Top 5 things to see in Santa Fe
A UNESCO Creative City
Santa Fe, which means Holy Faith, was founded in 1610 by Don Pedro de Peralta at the base of the Sangre de Cristo Mountains. Santa Fe remained an isolated outpost of the Spanish empire and changed little when the Americans took control in 1846. Even the establishment of the Santa Fe Trail in 1821, a wagon road connecting Franklin, Missouri, to Santa Fe, did little to change the city. It was Colonel Edwin Sumner of the U.S. Army in 1848 who described Santa Fe as “barren, drab, dusty and poor. . . that sink of vice and extravagance.” Santa Fe has certainly changed its image over the past four centuries.
This small city of approximately 70,000 is the oldest capital in the United States. Today Santa Fe is a government city which serves the state, but the historic and cultural heart of the city is its arts community. The arts reflect the multicultural character of the city. Over the decades, city officials have undertaken to maintain and construct a city based on the Spanish pueblo revival style. All buildings must be constructed in adobe style with earth-tone colors and not exceed the height of the St. Francis Church. The official websites of the city uses the term the City Different, and Santa Fe meets that definition.
What is different about Santa Fe?
1. The Santa Fe Plaza
Under the Spanish, the central plaza was a walled presidio (fort) with residences, barracks, a chapel, prison, blacksmith shop and other necessary artisans. The presidio was constructed to protect the inhabitants against the Indians, who eventually defeated the Spanish in the 1680 Pueblo Revolt. Today the central plaza is a National Historic Landmark, containing buildings such as the Palace of the Governors (the oldest government building in the U.S.), adobe hotels, shops, a park and the Cathedral of St. Francis of Assisi.
Native American Indians sell turquoise and silver jewelry as well as other handcrafted items, all under the portal of the Palace of the Governors. The streets are lined with galleries, restaurants, Western apparel shops, fashionable boutiques and more jewelry stores. Also within the central plaza are street musicians, food vendors and many tourists milling about.
The Spanish empire could never have sustained itself without the Roman Catholic Church. There are three remarkable churches in Santa Fe. The San Miguel Mission is considered to be the oldest church in the United States, dating back to 1610.
The most impressive church near the plaza is the Cathedral Basilica of St. Francis of Assisi. Constructed between 1869 and 1886, the church’s architectural style is called Romanesque Revival. For those who like trivia, the left tower has one extra row of bricks—a mistake?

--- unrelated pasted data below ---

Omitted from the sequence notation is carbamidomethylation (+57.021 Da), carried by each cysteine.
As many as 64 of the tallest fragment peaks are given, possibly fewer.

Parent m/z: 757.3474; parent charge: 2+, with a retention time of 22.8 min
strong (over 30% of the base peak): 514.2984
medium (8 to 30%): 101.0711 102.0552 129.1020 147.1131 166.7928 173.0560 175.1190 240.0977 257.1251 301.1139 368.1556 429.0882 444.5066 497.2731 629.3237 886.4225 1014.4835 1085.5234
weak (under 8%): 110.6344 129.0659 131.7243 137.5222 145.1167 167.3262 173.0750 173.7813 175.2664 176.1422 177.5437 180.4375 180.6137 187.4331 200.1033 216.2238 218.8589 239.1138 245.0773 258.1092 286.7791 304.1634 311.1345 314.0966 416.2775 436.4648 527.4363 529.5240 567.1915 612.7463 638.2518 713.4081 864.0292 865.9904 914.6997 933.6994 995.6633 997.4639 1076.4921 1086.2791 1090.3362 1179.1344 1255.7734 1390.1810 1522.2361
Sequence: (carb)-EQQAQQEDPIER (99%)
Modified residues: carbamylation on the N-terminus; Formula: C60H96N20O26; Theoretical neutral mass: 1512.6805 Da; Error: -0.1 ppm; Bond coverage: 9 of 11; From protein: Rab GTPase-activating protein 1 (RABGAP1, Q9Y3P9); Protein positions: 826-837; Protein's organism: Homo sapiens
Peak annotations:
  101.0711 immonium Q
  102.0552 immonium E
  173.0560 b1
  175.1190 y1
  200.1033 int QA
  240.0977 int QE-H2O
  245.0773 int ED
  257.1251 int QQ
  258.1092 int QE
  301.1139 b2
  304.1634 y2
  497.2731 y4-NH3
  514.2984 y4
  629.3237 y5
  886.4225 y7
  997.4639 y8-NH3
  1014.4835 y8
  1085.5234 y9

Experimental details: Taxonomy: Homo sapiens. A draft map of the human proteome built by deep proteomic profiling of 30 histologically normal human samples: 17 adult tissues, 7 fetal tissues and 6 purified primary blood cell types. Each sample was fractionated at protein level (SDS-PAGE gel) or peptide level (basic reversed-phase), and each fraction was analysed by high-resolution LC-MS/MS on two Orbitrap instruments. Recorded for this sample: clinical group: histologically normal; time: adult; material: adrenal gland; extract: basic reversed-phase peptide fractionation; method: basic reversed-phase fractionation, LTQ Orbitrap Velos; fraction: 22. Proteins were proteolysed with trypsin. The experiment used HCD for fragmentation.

The Loretta Chapel, completed by 1878, is unique because of its 23-foot spiral staircase. The legend is that a mysterious carpenter appeared, took six months to complete the project and then disappeared, leaving no trace. The secret of who designed and built the circular staircase is claimed to be either a miracle or a mystery.
3. Art galleries
The city is only one of nine cities in the world that was honored by UNESCO as a Creative City in the areas of design, crafts and folk art. There are 275 art galleries in Santa Fe, with approximately 70 galleries on Canyon Road, about a mile southeast of the central plaza. It is a narrow road with one-way traffic and lined with homes that have been turned into art galleries. The works range from oil and watercolour paintings to weaving, granite and bronze sculptures, ceramics, wood carvings, glass, pottery, chic home furnishing and lawn art. Genres range from traditional to the avant-garde. If you are an aficionado of the arts, start with Canyon Road.
Between the central plaza and Museum Hill there are 14 major museums. The U.S. Travel Association ranks Santa Fe no. 3 for museums after New York and Boston. In the central plaza area are the New Mexico Museum, Museum of Art, Institute of American Indian Arts, New Mexico History Museum and the Santa Fe Children’s Museum. The Georgia O’Keeffe Museum is one of the most popular, as she is considered a local artist. Known as the mother of American Modernism, O’Keeffe painted the colorful landscapes of the state.
Across the city on Museum Hill are four more: the Museum of Spanish Colonial Art, Museum of Indian Arts and Culture, Museum of International Folk Art and the Wheelwright Museum of the American Indian.
5. The Roundhouse
This term is usually associated with trains, but in New Mexico this is the state legislature. The round shape resembles the Zia Indian symbol for the sun, with four entrance wings representing basic directions. Surrounding the roundhouse is a 6.5 acre garden boasting 100 varieties of native plants. Inside is a skylight which resembles an Indian basket. What is impressive is that the building is really a three floor art gallery featuring New Mexico artists, and it is all free.
Santa Fe is not short on places to explore. We did not visit the Opera House, San Miguel Mission, Railyard/Guadalupe District, the Santa Fe Trail, the Oldest House in the United States, or take in one of the 40 festivals and fiestas. These will have to wait for a return visit.